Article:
Sharo Emshala almost never wore clothes of any kind. His skin was hairless, everywhere; smooth and pale blue and as polished as a marble statue. It was also decorated extravagantly with tattoos which looped and whorled across shoulder and belly and thigh, and which changed quickly to reflect his inner mood. Right now, the scarification denoted some mixture of private amusement and mild frustration at the antics of ship and crew. He was the most long-standing of the humans aboard and seemed to have made a hobby, or perhaps a study, of the reactions of the Hand. Either way, he managed to have developed an uncanny knack of predicting when the ship's Mind was about to come out with some portentous declaration or madcap scheme.

The One Hand Clapping made a sound as if it were clearing its throat. The crew stiffened almost imperceptibly, excepting T'wou whose attention remained focused on his breakfast drink.

"Here it comes," Emshala said, his whisper even louder than last time.

"Well, as it happens," the ship's voice continued calmly, "I have managed to gain us a little advantage, a certain opportunity, a course option which might just give us an edge in the next few months."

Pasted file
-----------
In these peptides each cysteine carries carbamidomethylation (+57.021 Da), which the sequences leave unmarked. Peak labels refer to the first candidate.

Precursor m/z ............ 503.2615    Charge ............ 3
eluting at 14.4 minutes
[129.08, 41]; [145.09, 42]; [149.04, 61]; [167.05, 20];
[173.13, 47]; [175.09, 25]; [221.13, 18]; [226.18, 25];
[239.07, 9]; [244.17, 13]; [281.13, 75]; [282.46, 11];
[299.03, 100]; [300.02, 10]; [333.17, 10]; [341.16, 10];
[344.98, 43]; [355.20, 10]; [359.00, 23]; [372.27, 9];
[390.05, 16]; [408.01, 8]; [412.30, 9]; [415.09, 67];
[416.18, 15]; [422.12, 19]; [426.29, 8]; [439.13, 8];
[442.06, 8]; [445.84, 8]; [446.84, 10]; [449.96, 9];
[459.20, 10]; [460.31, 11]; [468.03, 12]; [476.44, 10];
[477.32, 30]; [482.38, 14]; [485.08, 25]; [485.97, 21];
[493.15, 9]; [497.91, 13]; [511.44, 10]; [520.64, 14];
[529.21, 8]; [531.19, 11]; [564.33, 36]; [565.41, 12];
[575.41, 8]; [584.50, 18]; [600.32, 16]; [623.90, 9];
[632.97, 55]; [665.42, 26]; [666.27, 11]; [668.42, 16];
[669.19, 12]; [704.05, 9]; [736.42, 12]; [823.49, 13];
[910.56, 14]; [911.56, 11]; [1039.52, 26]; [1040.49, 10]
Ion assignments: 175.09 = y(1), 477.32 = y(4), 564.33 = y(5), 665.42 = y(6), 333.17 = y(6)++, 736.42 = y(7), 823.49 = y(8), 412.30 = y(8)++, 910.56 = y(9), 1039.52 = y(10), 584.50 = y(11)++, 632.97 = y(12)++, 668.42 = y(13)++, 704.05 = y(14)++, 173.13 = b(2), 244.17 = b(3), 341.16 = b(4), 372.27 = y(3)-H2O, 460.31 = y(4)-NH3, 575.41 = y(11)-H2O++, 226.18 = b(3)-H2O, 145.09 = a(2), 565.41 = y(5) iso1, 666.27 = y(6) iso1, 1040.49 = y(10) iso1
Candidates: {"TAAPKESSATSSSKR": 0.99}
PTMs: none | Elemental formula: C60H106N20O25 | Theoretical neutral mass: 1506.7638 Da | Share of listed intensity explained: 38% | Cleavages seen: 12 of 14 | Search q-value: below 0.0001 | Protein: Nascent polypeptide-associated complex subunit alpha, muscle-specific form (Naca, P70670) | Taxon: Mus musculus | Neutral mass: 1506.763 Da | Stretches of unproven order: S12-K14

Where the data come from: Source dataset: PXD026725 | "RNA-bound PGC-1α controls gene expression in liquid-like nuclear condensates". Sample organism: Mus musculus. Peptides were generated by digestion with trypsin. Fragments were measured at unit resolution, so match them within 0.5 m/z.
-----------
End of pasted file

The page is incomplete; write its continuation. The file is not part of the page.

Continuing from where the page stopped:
Emshala and Mso twisted in their chairs to face each other over T'wou's slumped form. The androgyne nodded once, looking irremediably smug.

"So we're going to find something, ah, interesting then?" Mso said, smirking at the sexually-ambiguous person opposite.

"There's a very good chance that we will encounter something previously unknown," the disembodied voice said.

Mso knew, even without a view from Emshala, that this was as close to an unequivocal "yes" that the ship was likely to get. Minds did not deal in absolute certainty; even with their near-infinite capacity for cogitation and simulation, they understood that, in the face of the complexity of the universe, any prediction should always be hedged in probabilities and percentages. Of course, Minds also revelled in deliberate ambiguity when it suited their purposes, and a wise Contact section operative always kept that propensity in the front of their minds.